The pandemic has caused historic job losses and put financial pressure on families across the country. We anticipate that Bates families will require more financial aid in the coming year, and we will do our best to accommodate the increased need. We expect that it may cost an additional $6 million to fund financial aid for academic year 2020–21. Additionally, the pressure on our endowment and philanthropy will continue in light of broader economic circumstances.
Addressing the Problem
In order to preserve our capacity to deliver on our mission now and into the future, we have identified a series of actions aimed at putting ourselves in the strongest possible position to weather the ongoing financial disruptions associated with the pandemic.
Actions Taken to Date
As explained by Vice President for Finance and Administration Geoff Swift in this April 3, 2020, update, we have already taken the following actions:
- We implemented a hiring freeze on all staff positions, meaning that no new staff positions will be posted and no hires will be made without express approval by the Vice President for Finance and Administration.
- We suspended all discretionary expenditures that are not critical to the operation of the college. Any other expenditures must be expressly approved by the senior staff member of the requesting department.
Supplementing these measures, we have decided that the following steps are necessary, both to account for the financial impact we have already incurred and to maximize our flexibility to address financial challenges in the 2020-2021 academic year. Please know that we make none of these decisions lightly. Rather, we have looked for ways to preserve jobs and income through this very critical period, while also protecting our ability to deliver on our mission and to secure the long-term financial sustainability of the college.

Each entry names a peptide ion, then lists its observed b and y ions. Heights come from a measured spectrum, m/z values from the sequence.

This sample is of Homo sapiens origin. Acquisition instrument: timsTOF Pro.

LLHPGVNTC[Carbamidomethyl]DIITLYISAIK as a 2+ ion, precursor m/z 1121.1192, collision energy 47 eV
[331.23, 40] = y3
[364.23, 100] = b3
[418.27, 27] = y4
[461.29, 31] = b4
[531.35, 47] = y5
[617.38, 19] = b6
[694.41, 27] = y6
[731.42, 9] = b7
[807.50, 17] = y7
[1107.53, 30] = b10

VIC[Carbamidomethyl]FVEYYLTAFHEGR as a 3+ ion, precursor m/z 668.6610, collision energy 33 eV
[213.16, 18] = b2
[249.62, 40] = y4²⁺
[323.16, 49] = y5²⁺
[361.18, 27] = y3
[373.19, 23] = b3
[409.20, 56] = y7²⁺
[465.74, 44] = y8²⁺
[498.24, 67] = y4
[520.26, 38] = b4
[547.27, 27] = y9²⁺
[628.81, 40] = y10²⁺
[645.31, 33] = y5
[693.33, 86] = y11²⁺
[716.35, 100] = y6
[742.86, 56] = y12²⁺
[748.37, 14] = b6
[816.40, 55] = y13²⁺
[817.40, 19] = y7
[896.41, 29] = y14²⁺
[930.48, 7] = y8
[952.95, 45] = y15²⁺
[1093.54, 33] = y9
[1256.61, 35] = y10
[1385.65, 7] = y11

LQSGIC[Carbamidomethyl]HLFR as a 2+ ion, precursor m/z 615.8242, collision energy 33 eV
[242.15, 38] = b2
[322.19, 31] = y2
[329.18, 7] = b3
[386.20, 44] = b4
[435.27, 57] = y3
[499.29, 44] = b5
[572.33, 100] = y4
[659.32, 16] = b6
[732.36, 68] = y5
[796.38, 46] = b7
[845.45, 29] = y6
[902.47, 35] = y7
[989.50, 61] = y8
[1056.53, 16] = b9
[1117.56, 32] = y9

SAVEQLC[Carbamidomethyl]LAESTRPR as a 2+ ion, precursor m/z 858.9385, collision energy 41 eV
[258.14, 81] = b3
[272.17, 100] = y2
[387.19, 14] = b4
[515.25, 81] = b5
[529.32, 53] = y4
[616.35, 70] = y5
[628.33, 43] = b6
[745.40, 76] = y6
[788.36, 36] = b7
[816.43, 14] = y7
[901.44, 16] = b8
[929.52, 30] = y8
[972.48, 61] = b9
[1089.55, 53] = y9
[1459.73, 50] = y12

- Leadership Salary Reductions. For fiscal year 2021, I will take a voluntary 20% reduction in salary. All other members of the Senior Staff will take a voluntary 10% reduction through the end of the current calendar year, with a plan to reassess based on how the academic year unfolds.
- Staff Salary Freeze. We will freeze all staff salaries at current levels through fiscal year 2021, except for increases associated with promotions.
- Faculty Salaries for FY21. As required by the Faculty Handbook, faculty contracts were issued by the college in February 2020, before the impact of the global pandemic was understood on college campuses. These contracts specified an increase in faculty salaries for fiscal year 2021. The Dean of the Faculty has written to the faculty outlining the inequity of providing raises to faculty while freezing staff salaries and indicating that we are prepared to issue revised contracts to faculty that would keep their salaries at current levels. Salary increases due to promotions will be honored and will be retained in revised contracts.